• Roof materials (plywood, sheathing, metal, shingles, or tiles)

Most importantly, are you using the correct product to meet a specific set of building circumstances?

We’re always going to focus on the R-value. It’s an easy way to communicate how well insulation should work.

But even the most experienced insulation contractors can’t ensure a perfect, air-tight or moisture-sealing solution. That means you should still choose the product with the highest R-value that you can reasonably afford.

Ultimately, the best product is the one that was installed the best.

Blown-in insulation

Batt vs. Blown Insulation: Cost

In general, batt insulation is cheaper to purchase and install than both blown-in or spray foam insulation. 

Here’s a rundown of the costs of the insulation itself:

  • Batt insulation: Approximately $0.30-$1.50 per square foot.
  • Blown-in insulation: Approximately $1.00-$2.00 per square foot.
  • Spray foam insulation: Approximately $0.50-$2.00 per square foot.

That doesn’t take into account the cost to install it, however.

Batt insulation can be a DIY project. In fact, I insulated my garage walls with batt insulation by myself.

Both blown-in and spray-foam insulation require specialized equipment to install. You can rent this from hardware stores like Lowe’s or Home Depot, but it’s usually cheaper to have a professional contractor do it all.

This means you’ll also have to factor in labor costs, which currently range from $0.25-$0.50 per square foot. 

That means that batt insulation easily wins the cost comparison.

If you’re on a budget, definitely go with batt insulation. Then you can invest more of your budget into getting a higher R-value.  


Batt vs. Blown Insulation: Durability

According to the International Association of Certified Home Inspectors, all three insulation types (batt, loose-fill, and spray foam) have equal life spans.

In theory.

Insulation gradually compresses over time, losing it’s effectiveness. However, the insulation will likely last longer than you will, barring anything like fire damage, moisture damage, or damage from pests or punctures.

Even though insulation is designed to last years, they’re not completely element-proof.

Here are a couple of tips to make your insulation last as long as possible:

  • Hire a high-quality installer or seek expert advice before DIY installation.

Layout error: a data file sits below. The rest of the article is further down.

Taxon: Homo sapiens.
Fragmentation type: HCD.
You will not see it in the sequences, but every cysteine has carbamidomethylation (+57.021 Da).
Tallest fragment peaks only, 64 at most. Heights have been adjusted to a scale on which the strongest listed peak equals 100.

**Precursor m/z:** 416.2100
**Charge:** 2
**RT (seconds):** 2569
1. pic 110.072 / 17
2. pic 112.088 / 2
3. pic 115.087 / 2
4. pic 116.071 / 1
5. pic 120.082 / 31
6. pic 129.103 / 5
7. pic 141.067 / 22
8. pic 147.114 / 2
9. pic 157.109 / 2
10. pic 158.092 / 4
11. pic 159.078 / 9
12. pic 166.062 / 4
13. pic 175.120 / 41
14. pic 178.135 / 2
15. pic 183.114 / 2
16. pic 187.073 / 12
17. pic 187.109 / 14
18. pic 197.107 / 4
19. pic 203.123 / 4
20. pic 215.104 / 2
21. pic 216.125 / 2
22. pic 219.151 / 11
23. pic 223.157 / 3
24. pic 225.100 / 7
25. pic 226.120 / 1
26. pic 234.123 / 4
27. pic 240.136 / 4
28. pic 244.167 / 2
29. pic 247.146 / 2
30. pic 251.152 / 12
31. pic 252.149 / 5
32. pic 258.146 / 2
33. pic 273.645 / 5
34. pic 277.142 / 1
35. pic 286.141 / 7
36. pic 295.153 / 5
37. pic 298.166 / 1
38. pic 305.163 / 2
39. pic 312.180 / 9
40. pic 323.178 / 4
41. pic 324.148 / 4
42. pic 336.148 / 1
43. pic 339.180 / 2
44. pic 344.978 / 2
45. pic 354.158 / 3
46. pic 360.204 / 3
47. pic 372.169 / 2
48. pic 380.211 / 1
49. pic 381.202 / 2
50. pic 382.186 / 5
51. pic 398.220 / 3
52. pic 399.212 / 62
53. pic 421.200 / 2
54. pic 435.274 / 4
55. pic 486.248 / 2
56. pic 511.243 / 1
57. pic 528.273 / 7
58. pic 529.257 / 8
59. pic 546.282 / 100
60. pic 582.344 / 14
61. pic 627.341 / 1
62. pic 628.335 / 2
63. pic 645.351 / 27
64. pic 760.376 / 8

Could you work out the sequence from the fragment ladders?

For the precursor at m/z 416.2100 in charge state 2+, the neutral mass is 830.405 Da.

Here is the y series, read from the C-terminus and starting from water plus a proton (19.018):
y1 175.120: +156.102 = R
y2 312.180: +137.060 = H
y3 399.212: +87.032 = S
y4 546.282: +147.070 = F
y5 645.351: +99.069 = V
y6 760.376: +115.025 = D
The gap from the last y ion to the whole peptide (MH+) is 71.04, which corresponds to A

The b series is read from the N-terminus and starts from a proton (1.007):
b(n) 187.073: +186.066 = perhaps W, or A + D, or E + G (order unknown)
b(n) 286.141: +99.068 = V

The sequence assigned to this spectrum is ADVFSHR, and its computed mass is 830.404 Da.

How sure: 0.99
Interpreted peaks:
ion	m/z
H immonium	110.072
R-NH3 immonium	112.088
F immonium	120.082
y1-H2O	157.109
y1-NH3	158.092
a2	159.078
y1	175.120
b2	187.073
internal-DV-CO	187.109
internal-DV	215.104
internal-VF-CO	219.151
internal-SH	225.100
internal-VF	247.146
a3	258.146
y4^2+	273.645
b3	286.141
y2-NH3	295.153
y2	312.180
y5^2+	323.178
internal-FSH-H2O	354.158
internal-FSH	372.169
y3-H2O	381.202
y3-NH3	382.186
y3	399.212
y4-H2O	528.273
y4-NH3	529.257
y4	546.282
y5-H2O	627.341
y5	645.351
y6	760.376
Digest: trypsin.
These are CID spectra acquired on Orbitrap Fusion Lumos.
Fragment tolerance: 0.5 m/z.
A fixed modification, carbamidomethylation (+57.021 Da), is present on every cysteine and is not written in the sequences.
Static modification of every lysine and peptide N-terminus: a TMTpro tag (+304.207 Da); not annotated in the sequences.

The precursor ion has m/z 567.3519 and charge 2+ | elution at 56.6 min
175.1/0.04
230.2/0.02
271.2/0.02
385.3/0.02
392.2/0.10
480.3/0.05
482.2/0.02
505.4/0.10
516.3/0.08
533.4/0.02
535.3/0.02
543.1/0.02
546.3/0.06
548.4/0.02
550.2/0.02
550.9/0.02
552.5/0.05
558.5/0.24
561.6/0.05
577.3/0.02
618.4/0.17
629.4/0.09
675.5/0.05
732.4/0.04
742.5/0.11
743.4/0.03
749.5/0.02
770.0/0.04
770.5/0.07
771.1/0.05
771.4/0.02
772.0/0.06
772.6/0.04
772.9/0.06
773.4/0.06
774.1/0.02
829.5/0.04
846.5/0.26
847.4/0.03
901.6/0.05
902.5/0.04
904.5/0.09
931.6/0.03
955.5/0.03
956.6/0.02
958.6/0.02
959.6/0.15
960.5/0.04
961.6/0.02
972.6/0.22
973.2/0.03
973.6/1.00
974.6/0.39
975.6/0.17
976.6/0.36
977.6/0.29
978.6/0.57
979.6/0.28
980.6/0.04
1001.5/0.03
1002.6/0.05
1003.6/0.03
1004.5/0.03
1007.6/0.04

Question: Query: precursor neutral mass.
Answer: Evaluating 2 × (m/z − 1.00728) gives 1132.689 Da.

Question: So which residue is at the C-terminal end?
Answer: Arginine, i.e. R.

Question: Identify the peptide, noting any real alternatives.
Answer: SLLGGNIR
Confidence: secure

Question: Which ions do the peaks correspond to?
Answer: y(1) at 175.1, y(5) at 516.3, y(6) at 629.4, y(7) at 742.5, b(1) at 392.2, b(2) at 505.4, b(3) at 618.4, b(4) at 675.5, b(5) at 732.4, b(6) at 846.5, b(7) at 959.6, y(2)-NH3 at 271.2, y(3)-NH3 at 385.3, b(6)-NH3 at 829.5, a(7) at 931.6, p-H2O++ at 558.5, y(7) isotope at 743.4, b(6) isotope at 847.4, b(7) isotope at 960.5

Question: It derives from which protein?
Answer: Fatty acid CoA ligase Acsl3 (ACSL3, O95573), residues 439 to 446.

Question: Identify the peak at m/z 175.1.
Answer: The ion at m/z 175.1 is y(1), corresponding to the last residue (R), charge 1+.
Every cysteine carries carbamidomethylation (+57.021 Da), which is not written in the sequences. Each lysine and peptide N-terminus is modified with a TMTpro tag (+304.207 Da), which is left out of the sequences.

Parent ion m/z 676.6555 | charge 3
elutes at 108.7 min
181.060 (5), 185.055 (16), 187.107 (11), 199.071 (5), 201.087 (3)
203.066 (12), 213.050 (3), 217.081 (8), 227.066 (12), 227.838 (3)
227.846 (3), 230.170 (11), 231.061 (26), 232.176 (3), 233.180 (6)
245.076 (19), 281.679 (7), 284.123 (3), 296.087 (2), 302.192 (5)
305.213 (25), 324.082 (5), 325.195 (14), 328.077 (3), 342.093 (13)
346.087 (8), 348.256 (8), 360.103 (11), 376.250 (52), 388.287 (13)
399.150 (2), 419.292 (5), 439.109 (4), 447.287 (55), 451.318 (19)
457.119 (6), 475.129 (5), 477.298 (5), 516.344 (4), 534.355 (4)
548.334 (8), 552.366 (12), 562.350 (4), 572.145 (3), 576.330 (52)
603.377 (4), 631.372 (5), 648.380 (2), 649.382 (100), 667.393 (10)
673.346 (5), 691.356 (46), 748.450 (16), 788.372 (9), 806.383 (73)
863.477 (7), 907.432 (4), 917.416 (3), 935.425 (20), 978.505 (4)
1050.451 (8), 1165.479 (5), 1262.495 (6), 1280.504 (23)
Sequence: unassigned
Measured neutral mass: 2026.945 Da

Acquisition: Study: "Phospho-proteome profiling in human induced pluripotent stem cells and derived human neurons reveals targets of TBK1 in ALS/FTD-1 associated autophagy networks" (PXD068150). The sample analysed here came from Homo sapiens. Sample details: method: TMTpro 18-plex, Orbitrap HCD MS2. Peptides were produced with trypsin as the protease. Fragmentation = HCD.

• Use the correct insulation product for the application location.
  • Get rid of pests before installing insulation.
  • Protect it from punctures or other damage during other home projects.
Batt insulation in a wall

Batt vs. Blown Insulation: When to Use Each

It’s important to remember that an insulation contractor may recommend different products for each area of your home. 

For example, an attic with several obstructions like air ducts or HVAC equipment would benefit from blown-in or spray foam insulation. It’s easier to blow or spray insulation around obstructions, compared to cutting batt insulation to fit around them.

Other spaces where spray foam or blown-in insulation would be ideal include:

  • Attics with narrow spaces or steep roof pitches.
  • Floor joist areas of existing, multi-story homes.
  • Basements with obstructions like furnaces, other HVAC equipment, or structural elements.

When choosing a blown-in or spray foam insulation. keep in mind the potential hazards of the room during an emergency. For example, basements and garages are prone to flooding. Steer clear of open-cell spray foam products near the floor. 

While closed-cell spray foam uses chemicals to expand the foam and prevent water absorption, open-cell foam only uses air for expansion, making it more susceptible to water damage.

Batts are useful in nearly every insulation application, including:

  • Attics, walls, and floor joists of new construction homes.
  • Homes with modern,smaller HVAC equipment.
  • Homes with limited attic access.

No matter which type of insulation you choose for your home, remember that the most important thing is to install it correctly. That will make is as efficient and durable as possible.